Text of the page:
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March 23, 2016.
Pfizer announced on March 22, 2016 it is joining the Human Vaccines Project, a public-private consortium focused on cross-sector collaboration to identify human immune responses associated with optimal vaccine protection.
The Human Vaccines Project is a non-profit public-private partnership with the mission to accelerate the development of vaccines and immunotherapies against major infectious diseases and cancers by decoding the human immune system. The project brings together academic research centers, industrial partners, nonprofit organizations, and governments to address the primary scientific barriers to developing new vaccines and immunotherapies.
The project was originally started by the International AIDS Vaccine Initiative, and has now grown to include multiple partners. Pfizer joins a list of partners and financial supporters including: the Robert Wood Johnson Foundation, Regeneron, GlaxoSmithKline, Aeras, MedImmune, Sanofi Pasteur, Crucell/Janssen, Vanderbilt University Medical Center, and the John D. and Catherine T. MacArthur Foundation. The project has also been endorsed by 35 of the world’s leading vaccine scientists.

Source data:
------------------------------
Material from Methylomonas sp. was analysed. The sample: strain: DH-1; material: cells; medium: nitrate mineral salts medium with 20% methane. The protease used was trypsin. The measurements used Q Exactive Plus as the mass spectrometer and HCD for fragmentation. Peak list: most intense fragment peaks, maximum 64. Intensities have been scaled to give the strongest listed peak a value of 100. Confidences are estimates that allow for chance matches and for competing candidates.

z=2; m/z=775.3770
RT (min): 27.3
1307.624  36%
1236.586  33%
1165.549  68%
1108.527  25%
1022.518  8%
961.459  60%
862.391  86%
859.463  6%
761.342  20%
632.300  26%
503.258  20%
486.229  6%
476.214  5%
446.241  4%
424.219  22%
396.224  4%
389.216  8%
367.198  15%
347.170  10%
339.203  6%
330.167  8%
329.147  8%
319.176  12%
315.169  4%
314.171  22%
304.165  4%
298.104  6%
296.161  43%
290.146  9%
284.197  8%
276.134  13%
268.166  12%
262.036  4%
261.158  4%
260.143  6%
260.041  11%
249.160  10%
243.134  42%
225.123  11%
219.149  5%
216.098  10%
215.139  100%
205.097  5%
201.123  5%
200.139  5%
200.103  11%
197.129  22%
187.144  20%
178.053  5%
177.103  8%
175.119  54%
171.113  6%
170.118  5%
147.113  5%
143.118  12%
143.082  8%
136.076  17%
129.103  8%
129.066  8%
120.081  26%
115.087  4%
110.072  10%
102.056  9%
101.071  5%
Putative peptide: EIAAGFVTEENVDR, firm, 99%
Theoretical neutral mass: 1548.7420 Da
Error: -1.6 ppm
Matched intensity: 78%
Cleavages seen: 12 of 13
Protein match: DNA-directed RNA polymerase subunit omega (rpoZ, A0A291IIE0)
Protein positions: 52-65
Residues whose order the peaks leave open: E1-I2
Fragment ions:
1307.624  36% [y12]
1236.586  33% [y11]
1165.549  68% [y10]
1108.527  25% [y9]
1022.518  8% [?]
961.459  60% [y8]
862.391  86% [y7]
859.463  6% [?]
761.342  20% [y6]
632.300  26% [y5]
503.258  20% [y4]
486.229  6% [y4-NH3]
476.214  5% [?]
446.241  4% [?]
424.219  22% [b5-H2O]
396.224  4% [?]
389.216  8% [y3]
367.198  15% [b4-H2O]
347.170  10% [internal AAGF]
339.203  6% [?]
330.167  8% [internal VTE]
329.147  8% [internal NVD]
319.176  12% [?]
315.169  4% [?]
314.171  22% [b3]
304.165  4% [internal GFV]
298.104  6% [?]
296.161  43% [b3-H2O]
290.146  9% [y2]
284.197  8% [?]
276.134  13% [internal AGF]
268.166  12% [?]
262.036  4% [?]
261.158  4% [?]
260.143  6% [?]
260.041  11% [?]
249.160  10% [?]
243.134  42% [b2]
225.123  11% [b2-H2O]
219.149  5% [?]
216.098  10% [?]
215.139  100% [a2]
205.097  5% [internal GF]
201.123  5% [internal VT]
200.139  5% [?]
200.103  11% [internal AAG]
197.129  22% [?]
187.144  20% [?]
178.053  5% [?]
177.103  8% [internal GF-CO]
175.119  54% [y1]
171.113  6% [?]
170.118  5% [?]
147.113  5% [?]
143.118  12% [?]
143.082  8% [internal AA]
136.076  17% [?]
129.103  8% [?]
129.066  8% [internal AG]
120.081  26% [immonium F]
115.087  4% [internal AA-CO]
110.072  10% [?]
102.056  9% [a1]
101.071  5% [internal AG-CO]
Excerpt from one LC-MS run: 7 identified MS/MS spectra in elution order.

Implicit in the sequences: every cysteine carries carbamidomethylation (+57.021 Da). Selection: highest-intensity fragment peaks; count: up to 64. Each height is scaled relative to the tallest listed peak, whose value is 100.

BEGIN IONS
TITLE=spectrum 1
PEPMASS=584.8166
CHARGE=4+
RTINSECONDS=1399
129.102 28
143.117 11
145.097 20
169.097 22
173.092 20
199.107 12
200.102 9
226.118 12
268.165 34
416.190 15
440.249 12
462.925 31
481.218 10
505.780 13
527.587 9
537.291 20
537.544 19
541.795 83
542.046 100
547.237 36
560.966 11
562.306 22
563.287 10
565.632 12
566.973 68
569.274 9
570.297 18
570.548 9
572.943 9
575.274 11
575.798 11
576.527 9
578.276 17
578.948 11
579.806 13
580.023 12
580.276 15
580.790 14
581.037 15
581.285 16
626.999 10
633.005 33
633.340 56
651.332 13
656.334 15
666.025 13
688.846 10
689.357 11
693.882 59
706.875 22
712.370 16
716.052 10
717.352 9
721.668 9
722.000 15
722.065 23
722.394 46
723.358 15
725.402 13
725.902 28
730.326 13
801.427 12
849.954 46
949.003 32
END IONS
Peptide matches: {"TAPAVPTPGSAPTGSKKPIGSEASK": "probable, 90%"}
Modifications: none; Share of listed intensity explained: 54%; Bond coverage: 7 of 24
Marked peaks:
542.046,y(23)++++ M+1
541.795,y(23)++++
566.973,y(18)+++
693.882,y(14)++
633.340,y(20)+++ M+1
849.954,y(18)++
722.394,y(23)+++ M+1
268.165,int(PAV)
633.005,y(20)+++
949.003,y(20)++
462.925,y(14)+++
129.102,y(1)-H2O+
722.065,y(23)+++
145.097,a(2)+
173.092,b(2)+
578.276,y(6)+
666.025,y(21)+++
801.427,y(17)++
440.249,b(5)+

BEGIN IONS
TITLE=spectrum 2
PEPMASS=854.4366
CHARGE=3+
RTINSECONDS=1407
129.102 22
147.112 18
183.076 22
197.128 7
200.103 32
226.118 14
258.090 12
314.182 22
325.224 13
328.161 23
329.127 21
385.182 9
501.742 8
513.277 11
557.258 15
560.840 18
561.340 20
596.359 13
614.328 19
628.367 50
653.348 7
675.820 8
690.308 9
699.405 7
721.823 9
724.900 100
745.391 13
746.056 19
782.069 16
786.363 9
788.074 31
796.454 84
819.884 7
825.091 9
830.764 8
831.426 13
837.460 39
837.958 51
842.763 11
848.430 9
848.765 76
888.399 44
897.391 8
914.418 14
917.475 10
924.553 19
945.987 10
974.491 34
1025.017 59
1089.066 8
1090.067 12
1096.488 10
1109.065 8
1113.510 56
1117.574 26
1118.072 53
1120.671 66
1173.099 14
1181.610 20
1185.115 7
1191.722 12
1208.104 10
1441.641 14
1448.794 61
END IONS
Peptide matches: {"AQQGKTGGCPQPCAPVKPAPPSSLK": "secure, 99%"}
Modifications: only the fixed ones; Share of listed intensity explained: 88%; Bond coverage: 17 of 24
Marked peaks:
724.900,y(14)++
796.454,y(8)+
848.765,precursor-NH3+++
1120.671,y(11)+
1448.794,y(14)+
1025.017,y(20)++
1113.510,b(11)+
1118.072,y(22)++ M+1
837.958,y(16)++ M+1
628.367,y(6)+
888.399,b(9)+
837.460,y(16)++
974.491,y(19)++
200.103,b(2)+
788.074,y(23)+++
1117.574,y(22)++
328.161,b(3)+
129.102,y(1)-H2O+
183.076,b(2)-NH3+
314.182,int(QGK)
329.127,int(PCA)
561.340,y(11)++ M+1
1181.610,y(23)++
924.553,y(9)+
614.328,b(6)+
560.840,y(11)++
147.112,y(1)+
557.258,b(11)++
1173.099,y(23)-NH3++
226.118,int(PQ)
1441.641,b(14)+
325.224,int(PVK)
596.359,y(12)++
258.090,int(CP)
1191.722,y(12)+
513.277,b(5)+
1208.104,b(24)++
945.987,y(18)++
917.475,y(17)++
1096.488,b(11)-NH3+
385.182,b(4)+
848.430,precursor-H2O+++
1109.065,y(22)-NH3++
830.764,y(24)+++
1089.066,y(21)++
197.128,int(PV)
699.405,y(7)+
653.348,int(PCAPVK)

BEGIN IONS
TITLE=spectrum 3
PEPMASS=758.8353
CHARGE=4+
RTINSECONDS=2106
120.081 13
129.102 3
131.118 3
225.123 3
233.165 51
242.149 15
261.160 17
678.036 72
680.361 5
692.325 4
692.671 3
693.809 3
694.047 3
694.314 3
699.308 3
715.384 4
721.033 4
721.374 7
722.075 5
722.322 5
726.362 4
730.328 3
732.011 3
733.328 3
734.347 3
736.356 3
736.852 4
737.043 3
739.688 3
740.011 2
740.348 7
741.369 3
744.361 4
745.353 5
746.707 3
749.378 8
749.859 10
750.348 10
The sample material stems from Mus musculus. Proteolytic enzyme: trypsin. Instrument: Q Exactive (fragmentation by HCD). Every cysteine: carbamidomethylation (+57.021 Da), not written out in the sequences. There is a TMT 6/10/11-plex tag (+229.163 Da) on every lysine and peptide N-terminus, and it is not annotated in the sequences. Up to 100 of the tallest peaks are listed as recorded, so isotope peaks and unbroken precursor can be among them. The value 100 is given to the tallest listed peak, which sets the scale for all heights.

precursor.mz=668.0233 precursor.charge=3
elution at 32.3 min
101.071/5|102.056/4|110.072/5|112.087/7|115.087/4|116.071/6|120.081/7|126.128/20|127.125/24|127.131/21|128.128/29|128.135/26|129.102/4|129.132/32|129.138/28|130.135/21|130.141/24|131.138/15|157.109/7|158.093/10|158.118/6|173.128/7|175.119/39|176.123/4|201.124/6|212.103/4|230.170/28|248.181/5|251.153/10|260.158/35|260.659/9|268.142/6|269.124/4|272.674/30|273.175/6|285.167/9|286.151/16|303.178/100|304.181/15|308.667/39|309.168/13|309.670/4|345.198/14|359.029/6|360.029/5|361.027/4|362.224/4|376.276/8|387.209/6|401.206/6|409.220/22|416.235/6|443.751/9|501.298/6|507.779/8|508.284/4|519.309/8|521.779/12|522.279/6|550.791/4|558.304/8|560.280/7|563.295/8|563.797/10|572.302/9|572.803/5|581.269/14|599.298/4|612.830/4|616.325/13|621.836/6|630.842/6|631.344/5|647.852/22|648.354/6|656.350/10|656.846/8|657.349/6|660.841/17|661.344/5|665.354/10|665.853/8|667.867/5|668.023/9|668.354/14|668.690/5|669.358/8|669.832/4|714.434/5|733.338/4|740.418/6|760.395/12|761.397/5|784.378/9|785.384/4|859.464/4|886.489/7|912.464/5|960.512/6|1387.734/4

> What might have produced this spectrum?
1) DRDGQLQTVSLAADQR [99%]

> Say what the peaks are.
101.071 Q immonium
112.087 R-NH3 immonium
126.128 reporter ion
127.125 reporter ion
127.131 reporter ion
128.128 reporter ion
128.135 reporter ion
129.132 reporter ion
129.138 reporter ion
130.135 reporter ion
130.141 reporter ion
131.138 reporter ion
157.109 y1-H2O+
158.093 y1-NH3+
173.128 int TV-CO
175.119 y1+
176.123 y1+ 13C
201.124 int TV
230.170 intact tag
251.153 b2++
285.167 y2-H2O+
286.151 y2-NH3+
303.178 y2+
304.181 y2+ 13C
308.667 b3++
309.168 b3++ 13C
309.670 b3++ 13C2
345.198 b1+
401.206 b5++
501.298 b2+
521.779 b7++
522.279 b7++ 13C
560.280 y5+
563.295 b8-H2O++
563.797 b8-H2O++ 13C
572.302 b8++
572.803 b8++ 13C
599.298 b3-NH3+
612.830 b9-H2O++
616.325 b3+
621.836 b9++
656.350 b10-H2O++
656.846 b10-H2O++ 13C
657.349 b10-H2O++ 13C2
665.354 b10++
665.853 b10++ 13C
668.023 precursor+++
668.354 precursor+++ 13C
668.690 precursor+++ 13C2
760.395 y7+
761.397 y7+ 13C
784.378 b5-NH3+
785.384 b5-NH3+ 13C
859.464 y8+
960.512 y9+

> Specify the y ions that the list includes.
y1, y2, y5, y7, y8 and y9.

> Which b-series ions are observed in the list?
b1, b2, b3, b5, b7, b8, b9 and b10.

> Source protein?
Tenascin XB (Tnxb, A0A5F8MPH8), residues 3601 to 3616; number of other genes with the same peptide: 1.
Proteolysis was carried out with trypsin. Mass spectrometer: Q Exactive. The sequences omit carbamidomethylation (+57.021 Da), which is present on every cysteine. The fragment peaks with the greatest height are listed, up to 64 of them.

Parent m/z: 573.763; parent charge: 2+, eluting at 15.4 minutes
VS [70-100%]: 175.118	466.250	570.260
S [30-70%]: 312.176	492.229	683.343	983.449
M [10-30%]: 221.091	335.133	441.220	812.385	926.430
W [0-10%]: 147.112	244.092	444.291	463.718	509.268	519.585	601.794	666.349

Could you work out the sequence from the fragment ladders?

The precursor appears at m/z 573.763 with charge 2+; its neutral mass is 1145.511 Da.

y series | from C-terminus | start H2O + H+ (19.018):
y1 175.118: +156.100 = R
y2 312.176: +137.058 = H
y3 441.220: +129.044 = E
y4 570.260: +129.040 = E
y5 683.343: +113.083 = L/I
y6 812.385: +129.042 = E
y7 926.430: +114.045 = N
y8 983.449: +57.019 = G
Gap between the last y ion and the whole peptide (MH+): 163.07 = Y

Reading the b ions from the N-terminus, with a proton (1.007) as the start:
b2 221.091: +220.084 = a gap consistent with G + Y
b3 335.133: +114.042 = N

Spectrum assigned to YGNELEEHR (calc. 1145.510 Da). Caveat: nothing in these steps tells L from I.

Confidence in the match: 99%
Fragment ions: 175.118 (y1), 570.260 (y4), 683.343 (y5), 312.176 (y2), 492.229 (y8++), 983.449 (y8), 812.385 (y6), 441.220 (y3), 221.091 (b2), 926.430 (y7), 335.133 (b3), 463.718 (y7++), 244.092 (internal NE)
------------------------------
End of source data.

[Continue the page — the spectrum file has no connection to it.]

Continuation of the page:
According to Pfizer, one of the key challenges in vaccine development is the lack of understanding of the rules of effective immunity and how to generate such responses through vaccines and immunotherapies in key global populations. Applying the latest biomedical technologies, the consortium will have the potential to identify the fundamentals of immunological protection, which could lead to the development of new and improved vaccines, immunotherapies, and diagnostics.
“The human immune system holds the key to preventing and controlling a broad spectrum of infectious diseases, cancers, autoimmune diseases and allergies,” said Wayne C. Koff, PhD, founder of the Human Vaccines Project. “By bringing together leading vaccine researchers, institutions, and biopharmaceutical companies, and harnessing recent technological advances in molecular and cellular biology and bioinformatics, the project may potentially enable accelerated development of vaccines and immunotherapies for some of the most devastating diseases of our time.”